1996- Sun is in trouble in thinking how to behave now (more seriously: different influences upon Sun conflict with each other at the moment). On Earth the changing mood is seen as cooling. Oceans began to cool after 2003, atmosphere from 2006.

    In the next table I have calculated the distance of the minimum from the Jovian perihelion and used the 0.8 year classification. I have omitted the sign and used the value as an absolute value to get the distance to the nearest perihelion regardless of whether the minimum or the perihelion was first. The maximum distance is of course half a Jovian year (5.93 years).

    TABLE 9. The distance between the sunspot minimum and the Jovian perihelion

    1. distance +- 0.4 years
    2. the cycles
    3. the cycles in time sequence

      1. / 2.                                        3.
    0.0                                                      PERIHELION 
    0.8 / 04 05 06 08 10 20 21 22      XXX X X         XXX           
    1.6 / 03 07 09 11 12 24?          X   X X XX           X?
    2.4 / 14 15 19 24?                          XX    X    X?        
    3.2 / 13 23                                   X       X        
    4.0 / 02 18                      X               X     
    4.8 / 01 16                     X              X             
    5.6 / 00 17                    X                X        APHELION 


    The affection that the minimum shows to the Jovian perihelion seems very obvious, but it shows itself in a rather peculiar way: it avoids the exact time of the perihelion and prefers instead a distance of about 0.6-0.9 years.

    If we set the limit of the distance from the perihelion to +-2 years or +-17% or 1/3 of the Jovian year, 13 cycles are inside this region, whereas the remaining 2/3 Jovyrs or almost 8 calyrs contain only 11 cycles.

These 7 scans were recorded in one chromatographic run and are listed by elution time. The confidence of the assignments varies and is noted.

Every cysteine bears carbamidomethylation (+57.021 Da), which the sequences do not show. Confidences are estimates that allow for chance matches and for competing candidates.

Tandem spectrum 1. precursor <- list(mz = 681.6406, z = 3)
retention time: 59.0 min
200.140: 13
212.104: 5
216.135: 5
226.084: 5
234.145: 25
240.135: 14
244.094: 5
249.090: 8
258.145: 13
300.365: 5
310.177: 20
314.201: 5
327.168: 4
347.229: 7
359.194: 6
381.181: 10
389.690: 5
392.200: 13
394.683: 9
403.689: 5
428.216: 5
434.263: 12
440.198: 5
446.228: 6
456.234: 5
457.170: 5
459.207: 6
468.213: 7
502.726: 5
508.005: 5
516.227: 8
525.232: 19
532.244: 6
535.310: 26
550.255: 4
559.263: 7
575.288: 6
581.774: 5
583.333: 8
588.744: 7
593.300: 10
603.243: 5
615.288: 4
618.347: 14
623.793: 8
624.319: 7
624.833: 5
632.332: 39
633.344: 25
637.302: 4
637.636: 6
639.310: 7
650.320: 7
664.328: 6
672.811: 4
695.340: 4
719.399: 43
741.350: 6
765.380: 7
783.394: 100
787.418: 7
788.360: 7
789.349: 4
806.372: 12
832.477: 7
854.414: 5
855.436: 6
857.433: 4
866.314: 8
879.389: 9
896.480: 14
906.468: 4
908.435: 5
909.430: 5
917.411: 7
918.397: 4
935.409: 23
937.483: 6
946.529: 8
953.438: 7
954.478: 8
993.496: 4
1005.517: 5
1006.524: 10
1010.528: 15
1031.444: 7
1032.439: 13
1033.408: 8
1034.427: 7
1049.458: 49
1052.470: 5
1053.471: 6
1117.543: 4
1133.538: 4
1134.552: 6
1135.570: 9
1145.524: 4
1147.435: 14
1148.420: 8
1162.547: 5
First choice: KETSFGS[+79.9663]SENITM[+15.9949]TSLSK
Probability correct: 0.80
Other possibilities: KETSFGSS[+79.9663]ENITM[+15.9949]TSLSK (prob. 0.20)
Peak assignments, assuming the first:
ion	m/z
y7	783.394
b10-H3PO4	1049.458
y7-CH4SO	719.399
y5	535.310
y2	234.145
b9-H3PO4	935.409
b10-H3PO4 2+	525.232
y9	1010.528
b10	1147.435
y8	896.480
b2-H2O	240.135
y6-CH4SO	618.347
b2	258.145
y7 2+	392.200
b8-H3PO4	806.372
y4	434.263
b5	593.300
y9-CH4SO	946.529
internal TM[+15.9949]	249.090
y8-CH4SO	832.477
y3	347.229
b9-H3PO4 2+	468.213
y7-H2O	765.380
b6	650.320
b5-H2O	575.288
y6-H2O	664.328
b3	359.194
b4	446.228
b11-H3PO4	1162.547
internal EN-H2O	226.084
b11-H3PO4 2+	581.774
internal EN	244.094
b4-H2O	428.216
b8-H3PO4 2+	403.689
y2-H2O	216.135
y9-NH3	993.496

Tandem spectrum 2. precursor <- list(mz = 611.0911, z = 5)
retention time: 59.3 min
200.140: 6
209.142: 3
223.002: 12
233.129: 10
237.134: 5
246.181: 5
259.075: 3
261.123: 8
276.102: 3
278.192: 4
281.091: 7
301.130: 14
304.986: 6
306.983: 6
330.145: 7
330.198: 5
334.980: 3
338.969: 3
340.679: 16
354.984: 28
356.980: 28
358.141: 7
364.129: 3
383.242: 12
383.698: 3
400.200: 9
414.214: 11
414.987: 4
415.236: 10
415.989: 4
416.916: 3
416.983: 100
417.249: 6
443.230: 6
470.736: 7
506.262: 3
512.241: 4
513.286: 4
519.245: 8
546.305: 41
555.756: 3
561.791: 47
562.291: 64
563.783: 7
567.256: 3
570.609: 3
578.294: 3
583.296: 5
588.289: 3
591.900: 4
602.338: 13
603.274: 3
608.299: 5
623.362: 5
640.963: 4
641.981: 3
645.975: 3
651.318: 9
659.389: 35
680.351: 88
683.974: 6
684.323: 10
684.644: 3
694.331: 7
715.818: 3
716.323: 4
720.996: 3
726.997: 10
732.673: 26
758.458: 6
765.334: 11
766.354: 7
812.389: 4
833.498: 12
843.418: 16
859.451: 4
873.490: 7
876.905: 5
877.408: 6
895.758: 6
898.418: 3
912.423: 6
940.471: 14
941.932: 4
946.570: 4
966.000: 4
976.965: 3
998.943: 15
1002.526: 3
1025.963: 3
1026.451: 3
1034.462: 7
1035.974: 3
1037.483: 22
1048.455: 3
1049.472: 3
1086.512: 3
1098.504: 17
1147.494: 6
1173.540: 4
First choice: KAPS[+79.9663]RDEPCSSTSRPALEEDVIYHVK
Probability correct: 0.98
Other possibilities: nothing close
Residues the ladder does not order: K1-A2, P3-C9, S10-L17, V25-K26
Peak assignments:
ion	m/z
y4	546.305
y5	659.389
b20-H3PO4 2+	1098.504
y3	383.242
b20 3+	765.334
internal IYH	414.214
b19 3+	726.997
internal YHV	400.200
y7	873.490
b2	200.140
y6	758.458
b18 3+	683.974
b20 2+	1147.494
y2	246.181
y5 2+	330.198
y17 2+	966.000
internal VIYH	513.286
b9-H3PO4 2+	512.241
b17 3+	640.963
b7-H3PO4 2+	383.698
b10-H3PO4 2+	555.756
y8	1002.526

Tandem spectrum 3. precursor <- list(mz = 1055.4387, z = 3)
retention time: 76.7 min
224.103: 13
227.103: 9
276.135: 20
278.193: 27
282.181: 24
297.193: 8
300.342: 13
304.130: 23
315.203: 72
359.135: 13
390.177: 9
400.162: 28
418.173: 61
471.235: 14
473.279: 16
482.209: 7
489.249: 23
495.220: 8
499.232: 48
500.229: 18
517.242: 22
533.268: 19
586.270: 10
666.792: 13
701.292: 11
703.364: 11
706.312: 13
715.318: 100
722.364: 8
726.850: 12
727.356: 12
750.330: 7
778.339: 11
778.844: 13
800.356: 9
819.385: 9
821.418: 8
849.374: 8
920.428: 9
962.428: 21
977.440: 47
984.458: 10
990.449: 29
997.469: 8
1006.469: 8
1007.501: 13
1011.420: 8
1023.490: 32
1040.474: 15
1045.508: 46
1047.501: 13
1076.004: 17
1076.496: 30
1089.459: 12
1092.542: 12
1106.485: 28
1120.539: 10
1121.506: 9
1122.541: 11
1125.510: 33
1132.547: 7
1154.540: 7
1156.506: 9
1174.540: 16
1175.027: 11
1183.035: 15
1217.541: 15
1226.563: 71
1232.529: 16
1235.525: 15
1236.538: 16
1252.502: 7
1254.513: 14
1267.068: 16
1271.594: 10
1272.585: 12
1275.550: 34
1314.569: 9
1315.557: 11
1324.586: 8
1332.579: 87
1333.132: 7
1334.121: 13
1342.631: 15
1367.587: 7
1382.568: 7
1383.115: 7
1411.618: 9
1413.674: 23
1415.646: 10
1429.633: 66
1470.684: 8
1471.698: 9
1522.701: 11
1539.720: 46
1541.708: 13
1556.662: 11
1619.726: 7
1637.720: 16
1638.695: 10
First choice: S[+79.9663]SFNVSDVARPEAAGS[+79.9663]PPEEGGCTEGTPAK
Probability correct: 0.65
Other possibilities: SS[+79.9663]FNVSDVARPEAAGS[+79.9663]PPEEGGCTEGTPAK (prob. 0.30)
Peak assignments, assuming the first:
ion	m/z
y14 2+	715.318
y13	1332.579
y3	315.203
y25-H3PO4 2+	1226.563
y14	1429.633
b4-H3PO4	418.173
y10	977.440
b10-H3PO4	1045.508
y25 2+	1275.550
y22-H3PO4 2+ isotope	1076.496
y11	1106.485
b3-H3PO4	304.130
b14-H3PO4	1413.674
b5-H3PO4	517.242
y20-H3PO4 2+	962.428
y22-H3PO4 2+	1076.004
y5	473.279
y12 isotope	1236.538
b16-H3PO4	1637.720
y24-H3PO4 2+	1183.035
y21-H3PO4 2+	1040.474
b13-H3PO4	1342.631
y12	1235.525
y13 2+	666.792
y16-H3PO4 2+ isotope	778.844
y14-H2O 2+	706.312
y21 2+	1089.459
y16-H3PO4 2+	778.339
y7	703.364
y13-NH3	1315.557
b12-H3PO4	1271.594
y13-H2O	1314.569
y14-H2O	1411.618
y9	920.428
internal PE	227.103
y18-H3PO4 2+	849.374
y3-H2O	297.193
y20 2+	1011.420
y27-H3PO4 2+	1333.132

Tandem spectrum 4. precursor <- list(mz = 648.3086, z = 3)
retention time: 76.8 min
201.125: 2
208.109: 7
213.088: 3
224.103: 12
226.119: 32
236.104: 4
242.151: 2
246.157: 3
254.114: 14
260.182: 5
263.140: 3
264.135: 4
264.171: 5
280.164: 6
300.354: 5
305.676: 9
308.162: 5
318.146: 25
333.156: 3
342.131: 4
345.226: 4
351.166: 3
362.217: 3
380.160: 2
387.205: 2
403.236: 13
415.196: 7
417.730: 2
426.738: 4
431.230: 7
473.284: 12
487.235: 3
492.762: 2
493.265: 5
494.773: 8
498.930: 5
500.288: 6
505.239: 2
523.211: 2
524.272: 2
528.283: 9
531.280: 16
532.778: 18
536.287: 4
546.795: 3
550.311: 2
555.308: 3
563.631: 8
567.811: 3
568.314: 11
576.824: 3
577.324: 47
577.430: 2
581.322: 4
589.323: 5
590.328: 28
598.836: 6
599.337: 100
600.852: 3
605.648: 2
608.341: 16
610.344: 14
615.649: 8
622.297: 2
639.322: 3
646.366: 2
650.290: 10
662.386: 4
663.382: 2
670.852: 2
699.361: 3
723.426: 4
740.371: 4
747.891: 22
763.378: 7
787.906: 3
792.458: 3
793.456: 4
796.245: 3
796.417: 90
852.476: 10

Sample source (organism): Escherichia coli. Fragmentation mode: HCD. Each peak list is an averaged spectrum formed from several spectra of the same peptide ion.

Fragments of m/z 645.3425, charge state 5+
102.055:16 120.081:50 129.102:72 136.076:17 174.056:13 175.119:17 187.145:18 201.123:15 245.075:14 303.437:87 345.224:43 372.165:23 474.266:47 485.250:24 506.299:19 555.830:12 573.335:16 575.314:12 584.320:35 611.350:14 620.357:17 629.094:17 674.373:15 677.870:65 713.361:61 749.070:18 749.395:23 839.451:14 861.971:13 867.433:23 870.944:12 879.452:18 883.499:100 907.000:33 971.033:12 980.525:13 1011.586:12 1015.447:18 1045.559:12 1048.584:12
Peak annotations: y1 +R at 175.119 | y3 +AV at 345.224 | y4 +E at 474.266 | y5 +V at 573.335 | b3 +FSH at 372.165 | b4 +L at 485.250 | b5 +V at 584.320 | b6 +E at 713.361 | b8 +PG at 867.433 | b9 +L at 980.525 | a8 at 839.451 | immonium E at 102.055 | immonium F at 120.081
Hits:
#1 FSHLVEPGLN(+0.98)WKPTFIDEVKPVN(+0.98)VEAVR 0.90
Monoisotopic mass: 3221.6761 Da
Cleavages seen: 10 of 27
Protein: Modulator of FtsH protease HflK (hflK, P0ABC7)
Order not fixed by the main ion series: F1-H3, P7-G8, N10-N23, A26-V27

To see the probability of chance producing this distribution, I made a binomial test. I tested the hypothesis that by chance 13 or more minima out of 24 are at a distance of 0.5-2.0 years of the perihelion.

    The probability of success = 0.25 ((2*(2.0-0.5))/11.86=0.253)
    Number of trials = 24 (minima)
    Number of successes = 13 (or more minima inside this region)
    Probability of success by chance = 0.0016 or 0.16% or 1 to 625.

    So we can accept our hypothesis, that the phenomenon is real, with a probability of 99.84%.

    The last minimum which obeyed both the attraction and the avoidance was the one between cycles 20 and 21 (1976).

    In the following histogram I have drawn the absolute distances of minima from the Jovian perihelion calculated with accuracy limits as plus minus 0.2 years (i.e. five marks for each minimum). The vertical line represents the perihelion and the unit is one tenth of a year. Included is only the more populated area beginning with 3 years (3.2 with limit).

    TABLE 10. The most attractive distances between minima and perihelia

    0.4 xx
    0.5 xxxxx
    0.6 xxxxxxxxx
    0.7 xxxxxxxxxxx
    0.8 xxxxxxxxxxxx
    0.9 xxxxxxxxxxxx
    1.0 xxxxxxxxxx
    1.1 xxxxxxx
    1.2 xxx
    1.3 xx
    1.4 xxx
    1.5 xxxxxx
    1.6 xxxxxxxx
    1.7 xxxxxxxxx
    1.8 xxxxxxxx
    1.9 xxxxxx
    2.0 xxx
    2.1 x
    2.2 x
    2.3 xx
    2.4 xxx
    2.5 xxxx
    2.6 xxxxx
    2.7 xxxxxx
    2.8 xxxxxx
    2.9 xxxxxx
    3.0 xxxxxx
    3.1 xxxx
    3.2 xx